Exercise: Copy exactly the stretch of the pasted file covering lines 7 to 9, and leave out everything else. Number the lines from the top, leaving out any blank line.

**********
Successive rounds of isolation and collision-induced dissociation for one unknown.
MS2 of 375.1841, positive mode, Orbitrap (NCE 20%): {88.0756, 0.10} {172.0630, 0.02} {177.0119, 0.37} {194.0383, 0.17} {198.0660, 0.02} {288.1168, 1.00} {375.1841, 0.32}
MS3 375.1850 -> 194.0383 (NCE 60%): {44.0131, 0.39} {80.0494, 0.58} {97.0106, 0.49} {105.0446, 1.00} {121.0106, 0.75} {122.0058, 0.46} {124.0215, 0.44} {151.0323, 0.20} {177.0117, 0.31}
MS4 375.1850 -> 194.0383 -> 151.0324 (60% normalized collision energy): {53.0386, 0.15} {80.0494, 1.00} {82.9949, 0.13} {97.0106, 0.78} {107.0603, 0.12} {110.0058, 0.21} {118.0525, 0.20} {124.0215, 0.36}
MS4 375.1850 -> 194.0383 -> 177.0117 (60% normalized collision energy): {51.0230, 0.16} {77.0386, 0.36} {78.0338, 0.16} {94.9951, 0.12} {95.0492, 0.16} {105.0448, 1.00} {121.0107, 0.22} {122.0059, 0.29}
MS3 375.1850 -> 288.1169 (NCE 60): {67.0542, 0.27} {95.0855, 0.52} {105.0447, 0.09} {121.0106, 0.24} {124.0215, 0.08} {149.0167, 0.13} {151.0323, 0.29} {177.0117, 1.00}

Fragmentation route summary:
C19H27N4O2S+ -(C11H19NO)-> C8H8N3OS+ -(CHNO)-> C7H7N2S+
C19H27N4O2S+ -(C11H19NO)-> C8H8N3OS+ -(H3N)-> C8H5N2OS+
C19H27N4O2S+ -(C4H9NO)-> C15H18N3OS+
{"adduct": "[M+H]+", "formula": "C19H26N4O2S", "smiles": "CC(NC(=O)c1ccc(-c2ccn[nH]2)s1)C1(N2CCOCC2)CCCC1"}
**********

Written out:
Fragmentation route summary:
C19H27N4O2S+ -(C11H19NO)-> C8H8N3OS+ -(CHNO)-> C7H7N2S+
C19H27N4O2S+ -(C11H19NO)-> C8H8N3OS+ -(H3N)-> C8H5N2OS+